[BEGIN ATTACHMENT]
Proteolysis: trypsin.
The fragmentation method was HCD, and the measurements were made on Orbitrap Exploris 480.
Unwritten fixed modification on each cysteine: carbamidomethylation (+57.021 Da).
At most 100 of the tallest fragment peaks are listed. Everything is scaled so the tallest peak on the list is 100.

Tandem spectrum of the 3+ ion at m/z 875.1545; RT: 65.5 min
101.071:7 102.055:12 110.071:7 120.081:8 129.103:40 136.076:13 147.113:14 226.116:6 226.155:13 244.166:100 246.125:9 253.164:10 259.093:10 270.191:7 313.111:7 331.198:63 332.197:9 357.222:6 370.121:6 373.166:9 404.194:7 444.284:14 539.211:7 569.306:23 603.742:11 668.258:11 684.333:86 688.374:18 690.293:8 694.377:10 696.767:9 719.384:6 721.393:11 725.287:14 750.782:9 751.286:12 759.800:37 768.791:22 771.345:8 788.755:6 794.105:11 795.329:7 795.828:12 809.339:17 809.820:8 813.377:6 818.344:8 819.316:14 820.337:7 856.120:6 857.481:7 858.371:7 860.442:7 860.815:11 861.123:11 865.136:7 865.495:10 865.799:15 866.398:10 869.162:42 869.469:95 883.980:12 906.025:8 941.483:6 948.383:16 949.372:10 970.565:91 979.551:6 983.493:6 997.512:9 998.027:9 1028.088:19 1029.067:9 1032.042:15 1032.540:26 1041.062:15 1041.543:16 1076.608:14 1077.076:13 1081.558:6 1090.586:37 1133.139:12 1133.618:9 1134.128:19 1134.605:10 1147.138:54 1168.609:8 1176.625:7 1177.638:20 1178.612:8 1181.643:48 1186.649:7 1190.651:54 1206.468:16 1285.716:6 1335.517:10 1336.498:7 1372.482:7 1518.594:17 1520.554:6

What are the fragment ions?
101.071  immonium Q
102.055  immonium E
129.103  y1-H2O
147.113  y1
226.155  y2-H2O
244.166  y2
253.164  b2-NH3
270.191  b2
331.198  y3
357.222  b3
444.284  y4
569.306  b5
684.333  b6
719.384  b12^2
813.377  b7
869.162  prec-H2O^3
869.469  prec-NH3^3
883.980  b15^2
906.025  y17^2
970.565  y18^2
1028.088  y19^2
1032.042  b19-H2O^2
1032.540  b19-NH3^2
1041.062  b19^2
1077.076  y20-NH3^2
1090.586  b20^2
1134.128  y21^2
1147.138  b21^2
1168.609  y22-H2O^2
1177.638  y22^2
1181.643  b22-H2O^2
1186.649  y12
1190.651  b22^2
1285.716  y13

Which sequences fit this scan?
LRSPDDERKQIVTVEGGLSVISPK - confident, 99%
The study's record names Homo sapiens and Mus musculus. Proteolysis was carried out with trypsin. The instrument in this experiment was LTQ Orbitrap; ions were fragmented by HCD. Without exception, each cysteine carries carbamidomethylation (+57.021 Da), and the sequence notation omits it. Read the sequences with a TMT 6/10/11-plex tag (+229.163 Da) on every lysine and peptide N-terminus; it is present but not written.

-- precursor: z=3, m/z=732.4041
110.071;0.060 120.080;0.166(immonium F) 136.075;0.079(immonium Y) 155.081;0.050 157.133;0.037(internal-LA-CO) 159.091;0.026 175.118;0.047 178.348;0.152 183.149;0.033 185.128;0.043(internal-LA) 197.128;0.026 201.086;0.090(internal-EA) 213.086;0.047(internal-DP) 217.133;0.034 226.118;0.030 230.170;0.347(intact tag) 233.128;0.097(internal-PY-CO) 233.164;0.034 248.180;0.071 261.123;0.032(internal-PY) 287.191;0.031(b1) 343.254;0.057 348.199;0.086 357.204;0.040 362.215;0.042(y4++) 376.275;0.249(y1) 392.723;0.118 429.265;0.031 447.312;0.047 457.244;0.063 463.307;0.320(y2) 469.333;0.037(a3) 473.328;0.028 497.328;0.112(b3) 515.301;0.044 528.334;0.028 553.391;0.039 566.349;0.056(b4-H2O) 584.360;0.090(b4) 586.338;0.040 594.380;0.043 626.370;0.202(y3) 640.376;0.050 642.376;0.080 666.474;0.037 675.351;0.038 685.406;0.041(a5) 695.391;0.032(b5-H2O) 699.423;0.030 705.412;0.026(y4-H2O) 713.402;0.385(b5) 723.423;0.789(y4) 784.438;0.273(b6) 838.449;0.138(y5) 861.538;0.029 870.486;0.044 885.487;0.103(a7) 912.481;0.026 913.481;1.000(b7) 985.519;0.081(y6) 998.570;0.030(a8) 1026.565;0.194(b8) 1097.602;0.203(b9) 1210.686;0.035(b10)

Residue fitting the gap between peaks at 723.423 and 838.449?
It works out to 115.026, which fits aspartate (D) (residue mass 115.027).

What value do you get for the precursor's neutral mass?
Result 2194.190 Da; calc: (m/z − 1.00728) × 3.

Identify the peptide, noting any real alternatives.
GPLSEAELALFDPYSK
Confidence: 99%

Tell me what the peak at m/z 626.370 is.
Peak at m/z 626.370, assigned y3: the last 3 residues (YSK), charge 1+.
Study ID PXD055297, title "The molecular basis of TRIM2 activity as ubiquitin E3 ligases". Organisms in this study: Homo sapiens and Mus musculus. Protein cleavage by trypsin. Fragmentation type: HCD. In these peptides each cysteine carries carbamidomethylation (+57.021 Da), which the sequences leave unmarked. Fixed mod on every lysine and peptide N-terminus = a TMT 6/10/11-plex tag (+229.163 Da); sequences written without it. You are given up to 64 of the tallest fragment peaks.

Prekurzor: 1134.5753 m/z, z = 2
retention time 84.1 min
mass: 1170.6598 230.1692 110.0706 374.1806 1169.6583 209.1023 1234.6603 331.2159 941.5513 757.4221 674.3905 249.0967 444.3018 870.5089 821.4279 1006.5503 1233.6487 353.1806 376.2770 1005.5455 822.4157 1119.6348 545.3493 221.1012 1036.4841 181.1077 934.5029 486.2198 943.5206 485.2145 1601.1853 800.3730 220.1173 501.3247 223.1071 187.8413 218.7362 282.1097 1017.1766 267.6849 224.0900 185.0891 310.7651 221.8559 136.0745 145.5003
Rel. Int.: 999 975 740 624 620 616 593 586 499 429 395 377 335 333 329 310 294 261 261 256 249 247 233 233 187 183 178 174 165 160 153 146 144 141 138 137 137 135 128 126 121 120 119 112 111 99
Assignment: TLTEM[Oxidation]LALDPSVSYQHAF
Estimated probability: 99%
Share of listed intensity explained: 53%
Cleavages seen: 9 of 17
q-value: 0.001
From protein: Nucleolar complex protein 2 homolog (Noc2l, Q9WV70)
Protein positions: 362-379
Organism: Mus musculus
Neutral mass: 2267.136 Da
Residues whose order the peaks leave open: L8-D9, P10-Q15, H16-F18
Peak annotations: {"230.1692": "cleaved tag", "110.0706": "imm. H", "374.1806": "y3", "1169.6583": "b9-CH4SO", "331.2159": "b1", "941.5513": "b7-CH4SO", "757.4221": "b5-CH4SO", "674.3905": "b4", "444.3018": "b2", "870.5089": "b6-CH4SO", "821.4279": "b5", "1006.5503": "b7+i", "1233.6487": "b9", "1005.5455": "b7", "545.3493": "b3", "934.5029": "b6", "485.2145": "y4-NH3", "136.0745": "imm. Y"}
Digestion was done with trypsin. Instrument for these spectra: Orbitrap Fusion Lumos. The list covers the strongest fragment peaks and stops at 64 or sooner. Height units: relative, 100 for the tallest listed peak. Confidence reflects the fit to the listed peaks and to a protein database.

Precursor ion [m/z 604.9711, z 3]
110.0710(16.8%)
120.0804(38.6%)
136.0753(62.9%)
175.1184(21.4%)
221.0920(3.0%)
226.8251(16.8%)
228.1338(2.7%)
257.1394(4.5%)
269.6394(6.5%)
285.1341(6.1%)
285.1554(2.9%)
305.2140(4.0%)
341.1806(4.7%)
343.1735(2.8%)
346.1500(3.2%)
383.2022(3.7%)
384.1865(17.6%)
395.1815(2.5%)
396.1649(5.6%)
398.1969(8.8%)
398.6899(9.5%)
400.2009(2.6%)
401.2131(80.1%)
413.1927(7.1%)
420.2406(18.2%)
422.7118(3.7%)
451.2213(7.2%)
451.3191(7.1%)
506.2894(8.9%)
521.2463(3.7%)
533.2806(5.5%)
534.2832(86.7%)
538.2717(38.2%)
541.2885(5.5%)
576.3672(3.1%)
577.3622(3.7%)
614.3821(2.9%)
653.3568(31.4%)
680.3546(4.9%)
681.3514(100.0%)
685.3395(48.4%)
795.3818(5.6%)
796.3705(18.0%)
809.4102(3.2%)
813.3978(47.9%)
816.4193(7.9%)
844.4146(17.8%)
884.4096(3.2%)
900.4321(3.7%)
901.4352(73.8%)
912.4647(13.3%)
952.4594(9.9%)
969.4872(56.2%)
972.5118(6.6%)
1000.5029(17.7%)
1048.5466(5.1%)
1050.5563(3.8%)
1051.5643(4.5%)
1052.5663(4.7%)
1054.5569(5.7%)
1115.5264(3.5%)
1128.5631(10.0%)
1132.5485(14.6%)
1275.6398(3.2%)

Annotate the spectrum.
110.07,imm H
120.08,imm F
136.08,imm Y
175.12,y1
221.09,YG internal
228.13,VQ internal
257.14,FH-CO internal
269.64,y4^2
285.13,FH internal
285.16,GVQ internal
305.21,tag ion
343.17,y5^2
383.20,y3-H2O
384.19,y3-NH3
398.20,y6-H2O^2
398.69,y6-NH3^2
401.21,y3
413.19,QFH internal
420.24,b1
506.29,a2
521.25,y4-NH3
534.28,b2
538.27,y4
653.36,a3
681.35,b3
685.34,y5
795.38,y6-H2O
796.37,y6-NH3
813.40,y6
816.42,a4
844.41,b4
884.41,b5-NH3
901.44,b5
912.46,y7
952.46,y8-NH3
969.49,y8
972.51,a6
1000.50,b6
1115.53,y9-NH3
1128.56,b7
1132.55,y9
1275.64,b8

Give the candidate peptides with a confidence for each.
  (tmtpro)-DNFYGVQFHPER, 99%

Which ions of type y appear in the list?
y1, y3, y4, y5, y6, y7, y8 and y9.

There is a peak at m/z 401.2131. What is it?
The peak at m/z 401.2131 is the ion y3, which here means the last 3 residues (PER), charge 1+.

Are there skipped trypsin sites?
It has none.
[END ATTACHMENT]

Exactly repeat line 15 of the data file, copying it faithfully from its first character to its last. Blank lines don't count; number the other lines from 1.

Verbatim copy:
270.191  b2